Knowing that Biggio is more likely to swing at pitches inside and looks to pull them, how has he been pitched so far in his young MLB career?
Biggio has been pitched mostly away, and he has been letting those pitches go more often than not. To take the next step as a hitter, Biggio will need to show pitchers that he can cover the outside part of the plate and drive those pitches with authority. He is not that far off.
Below are the exit velocities and launch angles when Biggio puts the ball in play in a particular area of the zone.
Being more aggressive on the waist-high pitches away in the zone could be a good starting point. On those pitches, his average exit velocity is right around 89 mph, with a launch angle of 19 degrees. Balls with those characteristics tend for fall for hits about 45% of the time.
Once again, remember that Biggio is looking to pull the ball to right field. Yet he has a career .327 wOBA on pitches waist high and away. If those pitches were driven the other way into left center field, Biggio, with his speed, could even see an increase in the number of doubles he hits.
Let’s finish up by looking at Biggio’s first pitch swinging propensity, or lack thereof. Based on the analysis above, one would expect Biggio to be more aggressive on pitches on the inside and middle of the plate. Once again, I compared his first pitch swing tendencies with all the other left handed batters in the 2019 season.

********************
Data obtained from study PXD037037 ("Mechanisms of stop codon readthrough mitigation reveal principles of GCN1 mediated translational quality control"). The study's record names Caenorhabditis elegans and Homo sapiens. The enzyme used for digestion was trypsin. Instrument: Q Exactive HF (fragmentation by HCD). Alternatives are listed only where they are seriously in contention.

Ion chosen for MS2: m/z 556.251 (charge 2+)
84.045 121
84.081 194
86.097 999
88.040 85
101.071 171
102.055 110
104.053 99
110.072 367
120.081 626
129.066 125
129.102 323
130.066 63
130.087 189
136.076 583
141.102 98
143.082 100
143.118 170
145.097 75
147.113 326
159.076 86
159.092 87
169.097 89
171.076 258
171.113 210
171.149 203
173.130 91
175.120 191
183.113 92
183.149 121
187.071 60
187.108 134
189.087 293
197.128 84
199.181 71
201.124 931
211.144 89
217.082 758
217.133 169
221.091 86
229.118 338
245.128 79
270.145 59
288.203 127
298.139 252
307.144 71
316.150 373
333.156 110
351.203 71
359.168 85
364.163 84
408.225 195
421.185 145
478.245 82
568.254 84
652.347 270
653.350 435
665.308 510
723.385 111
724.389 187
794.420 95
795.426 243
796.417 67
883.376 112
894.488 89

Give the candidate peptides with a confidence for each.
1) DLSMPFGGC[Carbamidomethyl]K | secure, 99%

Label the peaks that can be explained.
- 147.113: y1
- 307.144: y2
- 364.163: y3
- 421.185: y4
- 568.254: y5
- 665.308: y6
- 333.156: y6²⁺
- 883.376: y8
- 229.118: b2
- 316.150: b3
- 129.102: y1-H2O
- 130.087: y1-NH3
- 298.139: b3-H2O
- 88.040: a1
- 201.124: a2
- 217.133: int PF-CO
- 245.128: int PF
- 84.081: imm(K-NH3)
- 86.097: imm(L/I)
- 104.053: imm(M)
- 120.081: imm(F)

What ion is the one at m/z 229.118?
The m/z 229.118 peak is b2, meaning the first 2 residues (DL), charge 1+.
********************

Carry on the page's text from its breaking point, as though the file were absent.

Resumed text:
Overall, left handed batters swung at first pitches right down the middle (again the four “middlemost” squares) at about a 50% clip. In 2019, Biggio was just about the same, while in 2020 we see a similar pattern as with the overall swing rates – a slight decrease in swings in the lower part of the zone down the middle of the plate: from 58% and 55%, he went down to 36% and 17% respectively. This could again be a sample size issue, but something to monitor in 2021. Ideally, Biggio would be close to the 50% MLB average, as that is the area of the zone he does the most damage in, with exit velocities in the 90+ mph range.
Other than that, just like in the overall swing pattern, Biggio is less likely to swing at first pitches away in the strike zone. That, to me, is actually a positive. He knows his favorite location, has a plan, and the confidence to stick to it. By the same token, when pitchers came inside to Biggio with the first pitch in 2020, he was more likely to swing at those pitches than in 2019. He swung at the belt high inside first pitches at 0% and 30% in 2019, and those figures jumped to 33% and 63% in 2020. Small sample size could surely be in play here, but we can clearly identify Biggio’s knowledge of “his” strike zone, and the willingness to wait for pitches inside that zone early on in an at-bat.
To summarize, I would watch how aggressive Biggio is on pitches in the middle of the strike zone in 2021 – specifically, how close he is to the MLB averages of swinging at 50% of first pitches, and 75% of all pitches right down the middle. Obviously those two percentages are not set in stone. But Biggio, just like all the other MLB batters, is at his most dangerous when he connects with pitches in the middle of the zone, and being too passive with that location leaves slugging percentage on the table.
Furthermore, I am curious to see if he becomes a little more aggressive on pitches belt high on the outside part of the plate, and starts driving some of those pitches the other way. Right now, Biggio is mostly being pitched away, and showing pitchers that he can cover that part of the zone will go a long way towards getting more pitches in “his” zone, on the inside part of the plate.